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Symon Hill is author of The No-Nonsense Guide to Religion and Digital Revolutions: Activism in the internet age. He is associate director of the Ekklesia thinktank and a founding member of Christianity Uncut.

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Resist Trident!

Wheel Stop Trident 1.jpg

© Hannah Brock

Work at Britain’s Atomic Weapons Establishment (AWE) in Berkshire was disrupted this morning as the police spent three hours struggling to remove Christian protesters who were chained across a gateway.

Last week, cyclists rode from London to Berkshire, visiting communities affected by cuts on their way to AWE and calling on politicians to save £100bn ($148bn) by not renewing the Trident nuclear weapons system.

Earlier this month, a singing flashmob performed an oratorio against Trident in the lobby of the Parliament. Last month, there were arrests of peaceful protesters at the Faslane base in Scotland, where Trident submarines are based.

Anti-Trident protests have become so frequent that even I am struggling to keep track of them.

Take any one of these actions by itself and you can dismiss it as insignificant. But between them, they represent a growing determination not only to resist Trident but to force it onto the political and media agenda at a crucial moment in time.

Next year, the British Parliament will take a decision on whether to renew Trident or not. The government’s desire to renew it makes a mockery of British ministers telling Iran that it must not develop nuclear weapons.

The result of the general election on 7 May will affect our chances of defeating Trident’s renewal. Conservatives and the Labour leadership are committed to Trident, but polls suggest the Scottish National Party (SNP) may hold the balance of power.

The SNP, along with the Green Party and Plaid Cymru, have suggested that Trident abolition would be a condition of a deal to prop up a minority Labour government. Further, a significant number of Labour MPs are opposed to Trident.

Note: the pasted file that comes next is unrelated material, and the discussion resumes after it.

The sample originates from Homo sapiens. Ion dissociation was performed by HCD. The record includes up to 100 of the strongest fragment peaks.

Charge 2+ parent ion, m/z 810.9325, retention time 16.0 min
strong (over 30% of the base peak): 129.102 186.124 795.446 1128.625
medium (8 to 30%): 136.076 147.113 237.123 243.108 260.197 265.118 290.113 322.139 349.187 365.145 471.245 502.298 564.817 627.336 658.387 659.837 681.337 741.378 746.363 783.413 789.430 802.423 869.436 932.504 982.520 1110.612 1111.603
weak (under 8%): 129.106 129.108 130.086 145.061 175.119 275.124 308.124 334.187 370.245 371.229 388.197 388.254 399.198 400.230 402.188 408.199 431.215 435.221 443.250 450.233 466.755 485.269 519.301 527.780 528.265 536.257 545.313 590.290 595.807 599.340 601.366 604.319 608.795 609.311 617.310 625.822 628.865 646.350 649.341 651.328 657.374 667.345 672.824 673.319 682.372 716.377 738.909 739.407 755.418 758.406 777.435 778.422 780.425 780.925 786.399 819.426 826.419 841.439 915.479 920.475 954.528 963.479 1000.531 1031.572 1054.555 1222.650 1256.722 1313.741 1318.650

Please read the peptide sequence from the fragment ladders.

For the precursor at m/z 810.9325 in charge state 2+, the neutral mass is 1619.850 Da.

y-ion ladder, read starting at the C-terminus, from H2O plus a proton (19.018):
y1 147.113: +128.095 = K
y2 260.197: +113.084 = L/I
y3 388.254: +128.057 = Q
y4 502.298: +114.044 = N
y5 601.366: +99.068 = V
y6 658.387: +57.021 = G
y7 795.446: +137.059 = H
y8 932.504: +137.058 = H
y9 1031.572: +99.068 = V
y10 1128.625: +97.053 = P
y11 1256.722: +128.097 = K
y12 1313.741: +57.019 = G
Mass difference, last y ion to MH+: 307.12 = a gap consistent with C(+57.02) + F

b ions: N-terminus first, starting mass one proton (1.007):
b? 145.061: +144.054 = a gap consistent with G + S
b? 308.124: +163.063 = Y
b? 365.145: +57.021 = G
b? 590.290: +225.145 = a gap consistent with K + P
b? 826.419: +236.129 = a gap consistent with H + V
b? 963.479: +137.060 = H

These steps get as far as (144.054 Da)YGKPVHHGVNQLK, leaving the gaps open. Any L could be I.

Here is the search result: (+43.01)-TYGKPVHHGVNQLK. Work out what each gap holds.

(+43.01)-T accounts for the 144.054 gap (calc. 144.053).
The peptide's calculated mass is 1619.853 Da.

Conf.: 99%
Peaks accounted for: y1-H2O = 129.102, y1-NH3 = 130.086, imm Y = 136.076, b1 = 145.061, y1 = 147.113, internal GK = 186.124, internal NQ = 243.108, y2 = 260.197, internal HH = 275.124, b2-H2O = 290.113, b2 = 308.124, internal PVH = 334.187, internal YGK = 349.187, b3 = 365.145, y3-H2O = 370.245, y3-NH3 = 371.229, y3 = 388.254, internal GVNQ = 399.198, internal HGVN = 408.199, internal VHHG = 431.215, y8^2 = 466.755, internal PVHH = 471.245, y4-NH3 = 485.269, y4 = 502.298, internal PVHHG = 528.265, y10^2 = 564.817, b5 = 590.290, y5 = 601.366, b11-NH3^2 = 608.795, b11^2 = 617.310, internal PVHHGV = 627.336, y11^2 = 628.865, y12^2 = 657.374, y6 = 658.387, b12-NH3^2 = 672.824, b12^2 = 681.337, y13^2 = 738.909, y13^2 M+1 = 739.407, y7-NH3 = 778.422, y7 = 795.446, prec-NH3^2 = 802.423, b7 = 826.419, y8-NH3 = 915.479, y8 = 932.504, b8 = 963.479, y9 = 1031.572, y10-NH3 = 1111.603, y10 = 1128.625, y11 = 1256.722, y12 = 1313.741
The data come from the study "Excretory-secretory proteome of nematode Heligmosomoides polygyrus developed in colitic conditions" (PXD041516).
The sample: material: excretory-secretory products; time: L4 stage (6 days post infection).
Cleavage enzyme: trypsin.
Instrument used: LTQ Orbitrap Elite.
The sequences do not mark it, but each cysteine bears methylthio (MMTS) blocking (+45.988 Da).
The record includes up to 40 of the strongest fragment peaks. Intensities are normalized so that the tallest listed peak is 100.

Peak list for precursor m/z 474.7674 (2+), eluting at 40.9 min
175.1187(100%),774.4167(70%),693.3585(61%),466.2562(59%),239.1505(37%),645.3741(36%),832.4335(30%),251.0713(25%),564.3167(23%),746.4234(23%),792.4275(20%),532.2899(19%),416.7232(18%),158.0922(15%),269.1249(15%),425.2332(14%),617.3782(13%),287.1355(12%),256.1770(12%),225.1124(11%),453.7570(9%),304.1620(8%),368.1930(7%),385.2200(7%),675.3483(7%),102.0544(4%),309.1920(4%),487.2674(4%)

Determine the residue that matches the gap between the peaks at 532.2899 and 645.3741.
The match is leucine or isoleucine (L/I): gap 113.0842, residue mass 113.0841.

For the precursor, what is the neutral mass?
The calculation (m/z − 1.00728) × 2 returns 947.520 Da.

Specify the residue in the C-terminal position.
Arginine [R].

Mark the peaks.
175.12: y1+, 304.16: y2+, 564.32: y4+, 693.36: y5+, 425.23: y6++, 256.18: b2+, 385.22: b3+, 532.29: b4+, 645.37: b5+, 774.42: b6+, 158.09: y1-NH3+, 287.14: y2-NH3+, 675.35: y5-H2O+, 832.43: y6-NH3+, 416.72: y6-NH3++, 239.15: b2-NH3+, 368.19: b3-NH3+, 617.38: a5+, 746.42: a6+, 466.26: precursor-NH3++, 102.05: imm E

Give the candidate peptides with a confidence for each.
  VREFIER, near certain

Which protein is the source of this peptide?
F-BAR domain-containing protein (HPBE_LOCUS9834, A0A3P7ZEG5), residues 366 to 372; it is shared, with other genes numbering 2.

It is vital not to be naïve. All these signs of hope could crumble to dust. Unlike the Greens and Plaid Cymru, who have a strong peace tradition, the SNP favour membership of NATO.

Even if the SNP stick to their principles, a minority Labour government could rely on Conservative votes to get Trident through. While a survey has found that three-quarters of Labour candidates oppose Trident, I doubt whether three-quarters have enough integrity to vote against it.

Suzy Stride, Labour’s candidate for Harlow, accused me last year of undermining the chances of tackling poverty in Britain by encouraging Labour to oppose Trident. She implied that if Labour opposed Trident, they would lose the election and allow the Tories to continue with extreme austerity.

Her comments are a reminder that much of the Labour Party is stuck in the 1980s, when opposition to nuclear weapons was blamed for losing them elections. Public opinion has moved on considerably. Polls consistently show that a majority of the public oppose Trident renewal, especially at a time of sweeping cuts to public services.

Suzy told me that Trident was not relevant to people’s everyday lives. The political and media establishment persist in discussing it as if it were some sort of abstract academic issue.

Trident would, of course, seem much more relevant if it were used, or if there were a major accident (and let’s not forget that every machine that humans have invented has at some point gone wrong). But it is also relevant now.